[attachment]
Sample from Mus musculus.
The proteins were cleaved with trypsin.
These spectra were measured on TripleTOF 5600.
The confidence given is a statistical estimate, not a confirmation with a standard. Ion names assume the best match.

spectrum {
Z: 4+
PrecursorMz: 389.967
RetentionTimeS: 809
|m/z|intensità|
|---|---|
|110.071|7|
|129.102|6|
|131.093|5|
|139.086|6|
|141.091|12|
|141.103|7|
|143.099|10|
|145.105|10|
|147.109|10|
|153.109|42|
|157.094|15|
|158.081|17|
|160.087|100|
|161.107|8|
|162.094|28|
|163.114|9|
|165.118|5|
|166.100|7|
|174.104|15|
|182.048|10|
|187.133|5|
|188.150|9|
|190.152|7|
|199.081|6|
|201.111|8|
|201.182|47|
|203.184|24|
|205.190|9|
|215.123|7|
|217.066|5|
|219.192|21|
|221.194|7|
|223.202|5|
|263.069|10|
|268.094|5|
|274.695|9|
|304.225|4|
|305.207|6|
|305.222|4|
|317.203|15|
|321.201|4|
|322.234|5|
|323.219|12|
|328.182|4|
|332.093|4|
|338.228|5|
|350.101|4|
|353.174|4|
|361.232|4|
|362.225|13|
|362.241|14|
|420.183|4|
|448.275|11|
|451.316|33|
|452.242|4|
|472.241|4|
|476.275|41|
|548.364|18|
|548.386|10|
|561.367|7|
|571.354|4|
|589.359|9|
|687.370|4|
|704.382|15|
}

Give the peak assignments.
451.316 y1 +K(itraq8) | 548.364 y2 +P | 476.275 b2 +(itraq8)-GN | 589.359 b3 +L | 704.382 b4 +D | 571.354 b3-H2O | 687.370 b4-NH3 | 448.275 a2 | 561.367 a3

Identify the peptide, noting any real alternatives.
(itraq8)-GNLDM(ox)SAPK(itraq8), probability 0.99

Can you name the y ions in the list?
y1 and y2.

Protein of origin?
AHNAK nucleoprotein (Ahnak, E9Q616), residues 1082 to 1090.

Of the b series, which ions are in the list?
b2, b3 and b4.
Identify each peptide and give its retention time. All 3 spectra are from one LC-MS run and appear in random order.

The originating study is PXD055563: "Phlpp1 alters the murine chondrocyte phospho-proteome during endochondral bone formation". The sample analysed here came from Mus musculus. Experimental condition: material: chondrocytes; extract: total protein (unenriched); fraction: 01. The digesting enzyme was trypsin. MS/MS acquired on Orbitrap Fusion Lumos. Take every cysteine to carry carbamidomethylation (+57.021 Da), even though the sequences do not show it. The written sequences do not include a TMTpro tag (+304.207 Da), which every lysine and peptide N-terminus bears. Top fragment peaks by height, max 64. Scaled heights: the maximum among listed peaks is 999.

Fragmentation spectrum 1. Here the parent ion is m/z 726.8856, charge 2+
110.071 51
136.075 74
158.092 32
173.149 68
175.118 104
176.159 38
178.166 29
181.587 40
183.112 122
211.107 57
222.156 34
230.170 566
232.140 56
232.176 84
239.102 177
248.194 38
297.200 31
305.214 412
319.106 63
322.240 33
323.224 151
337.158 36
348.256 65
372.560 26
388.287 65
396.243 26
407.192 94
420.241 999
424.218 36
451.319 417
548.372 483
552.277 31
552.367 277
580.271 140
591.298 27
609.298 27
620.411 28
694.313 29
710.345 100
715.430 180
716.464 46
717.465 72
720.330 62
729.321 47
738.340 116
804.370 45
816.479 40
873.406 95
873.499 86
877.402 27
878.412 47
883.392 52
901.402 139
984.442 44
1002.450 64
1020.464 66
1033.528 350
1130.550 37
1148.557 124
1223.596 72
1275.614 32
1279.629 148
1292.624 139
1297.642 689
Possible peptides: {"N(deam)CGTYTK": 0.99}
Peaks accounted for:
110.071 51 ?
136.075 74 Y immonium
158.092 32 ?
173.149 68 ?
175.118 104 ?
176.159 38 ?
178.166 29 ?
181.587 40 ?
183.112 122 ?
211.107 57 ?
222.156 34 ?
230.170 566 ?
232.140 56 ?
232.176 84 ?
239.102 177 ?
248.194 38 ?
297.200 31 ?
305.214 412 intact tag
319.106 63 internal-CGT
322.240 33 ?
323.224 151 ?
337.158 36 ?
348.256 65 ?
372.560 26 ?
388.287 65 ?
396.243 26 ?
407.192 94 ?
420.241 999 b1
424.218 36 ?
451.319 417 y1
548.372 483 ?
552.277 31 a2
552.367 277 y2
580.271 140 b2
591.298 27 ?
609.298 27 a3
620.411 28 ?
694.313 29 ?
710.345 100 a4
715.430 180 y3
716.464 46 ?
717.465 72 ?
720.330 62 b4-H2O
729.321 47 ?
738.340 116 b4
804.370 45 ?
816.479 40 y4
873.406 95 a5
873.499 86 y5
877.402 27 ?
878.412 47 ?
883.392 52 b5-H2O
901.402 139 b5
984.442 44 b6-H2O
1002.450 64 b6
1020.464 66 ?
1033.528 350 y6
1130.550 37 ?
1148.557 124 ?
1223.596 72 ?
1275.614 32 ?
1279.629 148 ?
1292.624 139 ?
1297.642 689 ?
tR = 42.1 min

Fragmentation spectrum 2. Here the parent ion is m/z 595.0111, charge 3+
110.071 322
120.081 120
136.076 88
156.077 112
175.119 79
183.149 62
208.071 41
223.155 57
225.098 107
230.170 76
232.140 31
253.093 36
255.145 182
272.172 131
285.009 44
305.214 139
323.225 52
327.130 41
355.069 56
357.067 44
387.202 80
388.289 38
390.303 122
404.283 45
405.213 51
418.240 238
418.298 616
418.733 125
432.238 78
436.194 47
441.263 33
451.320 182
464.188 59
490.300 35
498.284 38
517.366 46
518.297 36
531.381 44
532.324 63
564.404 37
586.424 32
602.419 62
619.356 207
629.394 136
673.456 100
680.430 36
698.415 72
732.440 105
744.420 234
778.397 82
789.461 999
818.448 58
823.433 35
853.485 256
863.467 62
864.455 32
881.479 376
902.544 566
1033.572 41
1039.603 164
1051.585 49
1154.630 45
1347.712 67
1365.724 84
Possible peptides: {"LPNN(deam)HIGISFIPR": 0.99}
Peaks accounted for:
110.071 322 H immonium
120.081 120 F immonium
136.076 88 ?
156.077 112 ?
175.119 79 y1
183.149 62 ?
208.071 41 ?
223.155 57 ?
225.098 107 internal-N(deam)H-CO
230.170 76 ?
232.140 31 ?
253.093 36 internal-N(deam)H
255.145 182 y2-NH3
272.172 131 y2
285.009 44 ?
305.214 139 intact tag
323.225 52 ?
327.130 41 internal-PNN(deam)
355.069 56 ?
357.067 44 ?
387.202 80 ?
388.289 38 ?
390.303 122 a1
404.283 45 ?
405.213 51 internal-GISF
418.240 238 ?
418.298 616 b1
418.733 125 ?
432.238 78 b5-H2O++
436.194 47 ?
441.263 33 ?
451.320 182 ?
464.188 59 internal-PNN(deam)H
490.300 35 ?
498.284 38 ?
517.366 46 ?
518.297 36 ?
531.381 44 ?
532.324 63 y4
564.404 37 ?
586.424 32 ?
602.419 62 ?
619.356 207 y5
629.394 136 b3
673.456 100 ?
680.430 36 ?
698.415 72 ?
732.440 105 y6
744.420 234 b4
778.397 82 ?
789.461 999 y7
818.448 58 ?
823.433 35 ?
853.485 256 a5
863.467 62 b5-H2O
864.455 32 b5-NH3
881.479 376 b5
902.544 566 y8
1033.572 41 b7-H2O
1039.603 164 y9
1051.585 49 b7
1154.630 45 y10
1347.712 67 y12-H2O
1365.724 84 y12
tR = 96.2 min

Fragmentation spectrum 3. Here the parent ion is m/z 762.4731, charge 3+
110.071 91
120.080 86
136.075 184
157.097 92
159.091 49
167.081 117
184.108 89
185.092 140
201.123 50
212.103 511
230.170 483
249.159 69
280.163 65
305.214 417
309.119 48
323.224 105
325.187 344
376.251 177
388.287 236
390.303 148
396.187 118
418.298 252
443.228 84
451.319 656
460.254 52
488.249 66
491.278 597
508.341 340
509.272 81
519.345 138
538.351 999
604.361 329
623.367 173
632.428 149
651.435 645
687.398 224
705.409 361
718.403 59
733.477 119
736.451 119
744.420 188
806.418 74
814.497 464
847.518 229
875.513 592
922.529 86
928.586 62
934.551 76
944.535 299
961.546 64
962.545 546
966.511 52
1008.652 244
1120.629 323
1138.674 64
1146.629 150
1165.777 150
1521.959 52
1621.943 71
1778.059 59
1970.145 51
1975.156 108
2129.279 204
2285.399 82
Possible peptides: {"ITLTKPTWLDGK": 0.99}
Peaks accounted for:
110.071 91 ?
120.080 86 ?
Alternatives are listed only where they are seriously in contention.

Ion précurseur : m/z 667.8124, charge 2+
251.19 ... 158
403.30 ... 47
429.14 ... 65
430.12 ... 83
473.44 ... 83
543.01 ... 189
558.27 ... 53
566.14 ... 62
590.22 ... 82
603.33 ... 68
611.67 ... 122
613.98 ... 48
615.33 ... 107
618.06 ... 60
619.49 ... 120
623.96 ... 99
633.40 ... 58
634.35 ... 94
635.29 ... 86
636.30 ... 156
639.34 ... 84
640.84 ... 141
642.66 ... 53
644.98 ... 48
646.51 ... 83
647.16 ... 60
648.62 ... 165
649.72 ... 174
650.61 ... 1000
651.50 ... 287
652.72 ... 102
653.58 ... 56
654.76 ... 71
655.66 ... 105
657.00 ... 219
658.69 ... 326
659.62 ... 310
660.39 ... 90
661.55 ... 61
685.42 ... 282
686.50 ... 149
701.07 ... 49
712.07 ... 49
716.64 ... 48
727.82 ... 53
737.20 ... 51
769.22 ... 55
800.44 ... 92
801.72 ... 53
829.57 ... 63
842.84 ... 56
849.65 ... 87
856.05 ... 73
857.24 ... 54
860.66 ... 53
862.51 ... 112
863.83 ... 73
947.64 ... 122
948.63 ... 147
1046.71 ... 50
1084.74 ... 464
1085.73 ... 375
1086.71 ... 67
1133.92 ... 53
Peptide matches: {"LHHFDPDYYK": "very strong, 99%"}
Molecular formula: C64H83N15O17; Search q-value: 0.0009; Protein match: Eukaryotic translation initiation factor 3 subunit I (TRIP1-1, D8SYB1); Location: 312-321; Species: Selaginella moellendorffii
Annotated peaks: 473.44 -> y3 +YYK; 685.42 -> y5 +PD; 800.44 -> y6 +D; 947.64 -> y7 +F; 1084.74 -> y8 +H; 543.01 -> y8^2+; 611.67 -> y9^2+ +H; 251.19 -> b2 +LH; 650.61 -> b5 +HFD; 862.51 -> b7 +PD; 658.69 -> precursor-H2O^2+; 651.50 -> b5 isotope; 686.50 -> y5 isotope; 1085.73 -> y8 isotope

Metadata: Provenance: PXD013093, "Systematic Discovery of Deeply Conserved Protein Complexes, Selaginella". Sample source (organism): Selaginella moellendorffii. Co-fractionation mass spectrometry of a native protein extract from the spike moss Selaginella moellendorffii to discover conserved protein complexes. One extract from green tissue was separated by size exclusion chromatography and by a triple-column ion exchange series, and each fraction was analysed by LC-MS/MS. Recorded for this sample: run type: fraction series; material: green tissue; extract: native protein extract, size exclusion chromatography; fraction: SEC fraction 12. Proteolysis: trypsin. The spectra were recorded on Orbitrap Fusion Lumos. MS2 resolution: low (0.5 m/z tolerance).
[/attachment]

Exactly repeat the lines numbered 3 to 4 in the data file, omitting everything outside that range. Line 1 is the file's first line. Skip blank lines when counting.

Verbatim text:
These spectra were measured on TripleTOF 5600.
The confidence given is a statistical estimate, not a confirmation with a standard. Ion names assume the best match.